Dashboard lights blink at you often, but do you really pay attention to them? A red warning light on the dashboard has an important purpose and usually indicates a serious car problem or a safety issue. A seat belt safety light is easy to understand and resolve quickly, but more serious warning lights need to be checked and corrected immediately.
Do you know what your dash lights mean? While no light should be ignored, some need more immediate attention than others. Here are five common warning lights and why they might be on.
Battery Light: The battery either needs to be replaced, or the wiring or alternator needs to be repaired. Head to a service or repair station that specializes in car batteries in Winter Garden, FL, as soon as possible while your car still has power.
Engine Temperature Light: Your engine could be overheating. Turn off your air conditioning and radio, turn on the heat, and pull over to a safe place to call for roadside assistance.
Check Engine Light: This dashboard sensor can mean a variety of things for your car, like the spark plugs need replacing or the gas cap isn’t screwed on tight, but there’s no need to panic. Visit a service station at your earliest convenience.
Oil Pressure Light: If this light turns on and stays on, it means your car might be low on oil. Top off your oil as soon as you can and then take it to a service repair shop to have it checked.
Tire Pressure Light: One or more of your tires need additional air. While you can safely drive on the tires for a short time, driving underinflated tires too far or too fast can cause irreparable damage to them, so fill them up at the next gas station.
Today’s vehicles feature sophisticated cooling systems equipped with heat sensors and computerized fans, which are designed to keep the engine running without issue, whether it’s warm or cold outside. Overheating is rare with modern vehicles, but even a well-tuned automobile can still overheat. Although hot weather is the most common cause of overheating, many other factors can cause the same problem.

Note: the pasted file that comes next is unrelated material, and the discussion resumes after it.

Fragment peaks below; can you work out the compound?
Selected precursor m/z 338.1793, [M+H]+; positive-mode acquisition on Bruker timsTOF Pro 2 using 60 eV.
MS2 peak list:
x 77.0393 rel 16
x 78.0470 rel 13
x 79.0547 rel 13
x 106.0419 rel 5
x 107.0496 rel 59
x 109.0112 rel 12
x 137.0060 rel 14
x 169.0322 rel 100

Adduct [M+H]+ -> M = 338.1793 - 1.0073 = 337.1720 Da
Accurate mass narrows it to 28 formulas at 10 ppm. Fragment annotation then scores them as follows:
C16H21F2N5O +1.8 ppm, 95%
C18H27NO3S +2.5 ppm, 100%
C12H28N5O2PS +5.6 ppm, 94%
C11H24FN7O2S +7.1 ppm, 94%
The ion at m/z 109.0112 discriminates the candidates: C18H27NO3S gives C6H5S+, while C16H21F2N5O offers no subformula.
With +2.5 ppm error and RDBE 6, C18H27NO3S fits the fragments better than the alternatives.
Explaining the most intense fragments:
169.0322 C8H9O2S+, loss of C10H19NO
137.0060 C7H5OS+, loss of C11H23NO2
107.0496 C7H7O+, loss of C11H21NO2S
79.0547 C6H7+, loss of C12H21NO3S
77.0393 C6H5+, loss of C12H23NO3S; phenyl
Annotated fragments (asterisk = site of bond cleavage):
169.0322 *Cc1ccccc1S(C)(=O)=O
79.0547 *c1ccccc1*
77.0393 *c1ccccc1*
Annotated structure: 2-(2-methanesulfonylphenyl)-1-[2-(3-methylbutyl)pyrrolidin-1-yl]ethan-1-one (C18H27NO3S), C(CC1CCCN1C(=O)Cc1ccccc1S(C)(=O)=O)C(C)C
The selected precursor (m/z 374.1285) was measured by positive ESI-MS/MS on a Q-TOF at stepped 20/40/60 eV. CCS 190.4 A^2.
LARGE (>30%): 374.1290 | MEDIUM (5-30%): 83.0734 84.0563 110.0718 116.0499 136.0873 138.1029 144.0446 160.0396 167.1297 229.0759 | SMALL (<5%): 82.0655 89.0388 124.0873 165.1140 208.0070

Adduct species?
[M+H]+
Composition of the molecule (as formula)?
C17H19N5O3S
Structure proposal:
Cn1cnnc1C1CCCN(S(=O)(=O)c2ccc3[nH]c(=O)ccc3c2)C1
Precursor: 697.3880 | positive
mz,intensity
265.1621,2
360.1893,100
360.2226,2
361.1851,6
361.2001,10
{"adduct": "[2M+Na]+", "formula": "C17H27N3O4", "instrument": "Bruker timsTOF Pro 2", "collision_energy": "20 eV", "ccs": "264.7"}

Here are five easy steps to help you mitigate the situation should your car overheat while driving.
- Don’t panic! Your car might be heating up, but you need to keep your cool to ensure your safety.
- Turn off the AC and turn on the heater. This will draw warmth away from the engine, allowing warm air to circulate away from the cooling system.
- Pull over safely. Park your vehicle as soon as you can and turn off the engine. If you have roadside assistance, you may want to call for help, as you may need a tow. If you’re in heavy traffic and can’t pull over immediately, shift into Neutral or Park and rev the engine a little. The water pump and fan will speed up, circulating coolant through the radiator, faster, helping to cool the engine.
- Pop the hood. Allow the engine to cool for at least 15 minutes and then open the hood to relieve some of the heat. Remember, for your safety, do not add water or remove the radiator cap until the vehicle has cooled completely.
- Check and add coolant. If your coolant level is low, a quick top-off could help protect your engine and prevent overheating until you can get things fixed.
After you’ve completed these steps, if you aren’t having your car towed, you can carefully restart your engine and drive to an auto repair shop near me. Be sure to keep an eye on the temperature gauge as you drive to make sure the temperature isn’t creeping back up to unsafe levels.